New marine atlas details ecosystem of changing Arctic Alaska

Arctic marine ecologist Max Goldman, left, talks with a visitor to the map exhibit. Audubon Alaska hosted “Map Exhibit: Explore Alaska’s Arctic Waters” on Aug. 4, 2017, at 49th State Brewing Co. (Marc Lester/Alaska Dispatch News)
Birds, fish, marine mammals, oil rigs, ships of various sizes and people cross paths in the Arctic waters off Alaska. Now a detailed atlas provides maps that show how the natural world and human activities overlap in the fast-changing marine ecosystems there.

The Ecological Atlas of the Bering, Chukchi and Beaufort Seas,” a project led by Audubon Alaska, holds more than 100 maps that show patterns for everything from the petroleum reserves deep beneath the seas’ floors to the birds flying in the skies far above. It details what it calls the “extraordinary productivity and impressive abundance of wildlife” in the three seas, and more.

Audubon Alaska released the atlas, the product of two years’ work, on Friday. A special unveiling was held at an evening reception in a packed downtown Anchorage restaurant, where several of the maps were displayed on the walls, but most people are expected to use the atlas’ online version, which is available for free download.

The hope is that people living and working in the Bering, Chukchi and Beaufort will use the atlas to help guide their actions and policies, Audubon representatives said.

The atlas should help government agencies get a holistic view of the region, said Melanie Smith, Audubon Alaska’s director of conservation science.

“Oftentimes, the government agencies tend to stick with their own missions, their own administrative boundaries,” Smith said at the Friday reception. “There isn’t a government agency that does it all.”

“You start to see new patterns”

The atlas uses information from government agencies, like the U.S. Fish and Wildlife Service, which manages migratory birds, walruses and polar bears; the National Oceanic and Atmospheric Administration, which manages whales, seals and fisheries in federal waters; and the Bureau of Ocean Energy Management, which manages oil and gas operations in federal waters. It also uses information from nongovernmental agencies, Alaska Native organizations, international organizations and academic studies.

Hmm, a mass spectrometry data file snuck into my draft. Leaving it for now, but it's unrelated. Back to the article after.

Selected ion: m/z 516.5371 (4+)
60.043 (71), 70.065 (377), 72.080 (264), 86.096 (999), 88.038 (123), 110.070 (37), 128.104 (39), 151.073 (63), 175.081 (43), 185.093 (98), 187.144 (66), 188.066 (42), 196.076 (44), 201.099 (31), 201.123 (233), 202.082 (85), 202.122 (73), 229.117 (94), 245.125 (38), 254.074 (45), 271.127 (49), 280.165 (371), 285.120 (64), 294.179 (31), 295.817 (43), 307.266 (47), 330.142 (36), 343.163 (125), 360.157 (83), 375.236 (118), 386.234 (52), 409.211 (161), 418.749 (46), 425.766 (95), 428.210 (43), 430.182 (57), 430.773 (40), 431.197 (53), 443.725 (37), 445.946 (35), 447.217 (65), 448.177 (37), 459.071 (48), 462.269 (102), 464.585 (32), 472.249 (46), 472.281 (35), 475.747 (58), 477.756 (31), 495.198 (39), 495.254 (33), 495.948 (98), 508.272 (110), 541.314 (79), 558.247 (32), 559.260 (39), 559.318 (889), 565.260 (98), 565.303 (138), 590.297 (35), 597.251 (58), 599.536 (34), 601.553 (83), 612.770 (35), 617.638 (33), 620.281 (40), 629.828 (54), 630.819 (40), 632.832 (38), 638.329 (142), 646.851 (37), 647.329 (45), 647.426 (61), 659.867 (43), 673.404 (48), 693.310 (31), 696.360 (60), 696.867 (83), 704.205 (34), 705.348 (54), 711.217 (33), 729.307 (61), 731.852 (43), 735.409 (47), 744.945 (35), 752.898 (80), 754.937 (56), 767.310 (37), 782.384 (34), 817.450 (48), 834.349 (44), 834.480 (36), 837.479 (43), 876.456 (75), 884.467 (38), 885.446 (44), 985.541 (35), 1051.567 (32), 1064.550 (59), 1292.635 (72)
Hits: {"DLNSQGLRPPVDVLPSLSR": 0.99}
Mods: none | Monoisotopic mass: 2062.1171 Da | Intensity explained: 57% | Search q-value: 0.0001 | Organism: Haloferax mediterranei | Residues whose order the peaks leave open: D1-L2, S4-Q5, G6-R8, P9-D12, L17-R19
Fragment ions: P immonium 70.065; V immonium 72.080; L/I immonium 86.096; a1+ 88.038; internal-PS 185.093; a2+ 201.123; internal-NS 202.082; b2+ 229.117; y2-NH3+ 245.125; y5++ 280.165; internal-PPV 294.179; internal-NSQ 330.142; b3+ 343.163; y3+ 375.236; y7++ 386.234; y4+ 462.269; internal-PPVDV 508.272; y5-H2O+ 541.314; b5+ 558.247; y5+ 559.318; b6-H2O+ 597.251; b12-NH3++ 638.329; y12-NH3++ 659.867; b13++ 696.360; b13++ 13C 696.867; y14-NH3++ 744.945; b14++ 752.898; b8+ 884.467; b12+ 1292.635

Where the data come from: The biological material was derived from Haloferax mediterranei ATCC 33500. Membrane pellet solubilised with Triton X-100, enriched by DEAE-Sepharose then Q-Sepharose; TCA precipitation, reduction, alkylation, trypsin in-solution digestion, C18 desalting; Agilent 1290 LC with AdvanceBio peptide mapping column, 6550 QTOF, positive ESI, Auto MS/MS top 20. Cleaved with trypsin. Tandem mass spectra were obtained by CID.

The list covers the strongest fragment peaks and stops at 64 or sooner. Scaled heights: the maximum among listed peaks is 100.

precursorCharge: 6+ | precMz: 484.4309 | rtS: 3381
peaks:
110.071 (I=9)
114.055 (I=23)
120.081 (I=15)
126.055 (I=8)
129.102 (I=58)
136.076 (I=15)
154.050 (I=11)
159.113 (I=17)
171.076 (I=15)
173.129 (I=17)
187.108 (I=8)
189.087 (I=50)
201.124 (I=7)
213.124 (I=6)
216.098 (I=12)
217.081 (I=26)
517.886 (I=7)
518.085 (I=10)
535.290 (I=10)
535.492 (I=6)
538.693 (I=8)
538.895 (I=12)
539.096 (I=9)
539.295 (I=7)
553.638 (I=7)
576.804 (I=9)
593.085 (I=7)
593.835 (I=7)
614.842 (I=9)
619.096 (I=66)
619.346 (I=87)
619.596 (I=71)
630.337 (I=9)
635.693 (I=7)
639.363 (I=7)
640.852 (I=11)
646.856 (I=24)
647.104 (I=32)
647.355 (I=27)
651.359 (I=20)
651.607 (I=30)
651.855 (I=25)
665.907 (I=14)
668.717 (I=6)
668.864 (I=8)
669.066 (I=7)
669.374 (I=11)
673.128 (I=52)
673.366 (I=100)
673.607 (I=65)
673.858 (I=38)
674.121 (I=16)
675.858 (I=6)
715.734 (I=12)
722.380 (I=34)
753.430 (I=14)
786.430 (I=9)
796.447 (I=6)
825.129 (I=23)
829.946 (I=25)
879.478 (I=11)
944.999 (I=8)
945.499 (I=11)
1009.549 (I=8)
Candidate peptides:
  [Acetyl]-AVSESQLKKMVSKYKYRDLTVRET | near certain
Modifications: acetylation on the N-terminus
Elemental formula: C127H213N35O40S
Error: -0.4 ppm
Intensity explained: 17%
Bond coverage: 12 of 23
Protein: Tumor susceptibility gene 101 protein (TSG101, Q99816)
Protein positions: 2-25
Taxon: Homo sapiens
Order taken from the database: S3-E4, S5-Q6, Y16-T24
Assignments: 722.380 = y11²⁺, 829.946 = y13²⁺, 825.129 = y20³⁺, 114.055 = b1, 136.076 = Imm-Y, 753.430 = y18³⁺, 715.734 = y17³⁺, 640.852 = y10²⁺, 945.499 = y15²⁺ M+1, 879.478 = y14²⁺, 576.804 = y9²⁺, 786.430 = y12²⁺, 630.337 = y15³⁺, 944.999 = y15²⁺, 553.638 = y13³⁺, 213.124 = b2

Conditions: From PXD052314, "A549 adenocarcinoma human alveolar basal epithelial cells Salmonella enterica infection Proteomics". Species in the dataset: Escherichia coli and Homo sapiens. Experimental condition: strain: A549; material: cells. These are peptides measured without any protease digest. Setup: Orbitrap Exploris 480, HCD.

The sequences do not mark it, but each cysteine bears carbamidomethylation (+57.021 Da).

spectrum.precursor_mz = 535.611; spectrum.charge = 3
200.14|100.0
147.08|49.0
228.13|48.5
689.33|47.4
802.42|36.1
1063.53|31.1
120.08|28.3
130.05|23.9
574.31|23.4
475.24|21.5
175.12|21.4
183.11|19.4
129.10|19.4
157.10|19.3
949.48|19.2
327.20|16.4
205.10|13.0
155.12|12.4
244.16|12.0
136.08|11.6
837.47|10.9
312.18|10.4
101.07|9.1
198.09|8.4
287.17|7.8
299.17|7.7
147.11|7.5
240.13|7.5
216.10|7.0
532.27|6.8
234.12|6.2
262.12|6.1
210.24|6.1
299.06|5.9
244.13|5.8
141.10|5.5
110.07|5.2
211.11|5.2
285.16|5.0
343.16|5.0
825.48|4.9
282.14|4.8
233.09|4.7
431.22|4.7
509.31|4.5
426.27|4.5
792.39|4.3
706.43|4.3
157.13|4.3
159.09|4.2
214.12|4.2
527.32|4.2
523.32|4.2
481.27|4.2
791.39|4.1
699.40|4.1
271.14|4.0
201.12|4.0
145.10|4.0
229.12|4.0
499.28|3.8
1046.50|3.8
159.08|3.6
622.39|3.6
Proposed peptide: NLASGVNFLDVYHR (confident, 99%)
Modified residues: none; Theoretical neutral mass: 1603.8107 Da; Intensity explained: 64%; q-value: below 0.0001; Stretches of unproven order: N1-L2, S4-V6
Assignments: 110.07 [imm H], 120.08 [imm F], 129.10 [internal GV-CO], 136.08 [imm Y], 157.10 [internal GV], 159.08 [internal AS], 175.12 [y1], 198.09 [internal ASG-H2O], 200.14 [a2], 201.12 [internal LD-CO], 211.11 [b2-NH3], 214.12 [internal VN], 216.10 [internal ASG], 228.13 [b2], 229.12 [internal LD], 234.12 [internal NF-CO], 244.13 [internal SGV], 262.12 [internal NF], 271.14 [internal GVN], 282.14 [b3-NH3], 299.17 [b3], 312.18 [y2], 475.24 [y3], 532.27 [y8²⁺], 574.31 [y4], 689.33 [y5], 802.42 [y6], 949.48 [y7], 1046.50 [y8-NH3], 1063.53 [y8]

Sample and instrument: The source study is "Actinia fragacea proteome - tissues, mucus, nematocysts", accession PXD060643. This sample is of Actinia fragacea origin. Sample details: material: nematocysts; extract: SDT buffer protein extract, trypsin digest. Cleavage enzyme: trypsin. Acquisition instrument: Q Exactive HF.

“When you pull it all together, you start to see new patterns,” Smith said.

Atlas users can identify biological hot spots and overlay those with human-use patterns and potential threats, she said.

This is Audubon’s second version of a comprehensive Arctic Alaska marine atlas. An earlier version, the Arctic Marine Synthesis, was released in 2010.

The new atlas has more complete and updated information and an expanded geographic scope, including all of the Bering Sea to the south and the Canadian Beaufort to the east, Smith said. More topics are included, particularly in the areas of human uses, she said.

Climate change… among other threats

Effects of climate warming, such as the changes in sea ice, are detailed in the atlas. But climate change, the most prominent threat, is not the only “pressure point,” the document points out.

“Retreating ice brings greater access and increased vessel traffic, which comes with associated risks: shipwrecks, chemical spills or leaks, and ship strikes and noise disturbance to wildlife. The Arctic is also vulnerable to the effects of hydrocarbon extraction and transportation,” the atlas’ conservation summary says.

Government agencies participated in the atlas creation and appear to be interested in using it, Smith said. Experts from BOEM, for example, acted as peer reviewers for the document, she said.

Audubon and its project partners hope the atlas will be consulted as BOEM draws up plans in accordance with the Trump administration’s push for more offshore oil development, Smith said.

What will Trump’s administration do?

Career administrators in the agencies have been receptive, despite the political changes at the top, she said. But President Trump and his political appointees are dismissive of climate science and environmental regulations, and whether they will heed the lessons provided by the atlas is unclear.

“To have science permeate the decision-making process, it feels difficult,” she said. The career administrators are the same people who were working in the agencies prior to the Trump administration and are “doing good work,” she said.

“That doesn’t mean the decisions will follow the science,” she said.

Related stories from around the North:

Canada: July registers fifth lowest Arctic sea ice extent in satellite record, Radio Canada International

Finland: A century in 35 seconds: Finnish hit video illustrates global warming, Yle News

Greenland: Greenland on the horizon, blog by Irene Quaile, Deutsche Welle

Norway: Researchers voice concern about warmer Arctic waters and effects on fish, The Independent Barents Observer

Russia: Gas pipelines threatened by methane explosions on Russian tundra, The Independent Barents Observer

Sweden: Sweden’s climate minister : U.S. withdrawal from Paris sends a bad signal, Radio Sweden

United States: U.S. federal scientist says Arctic climate work cost him position, Alaska Public Media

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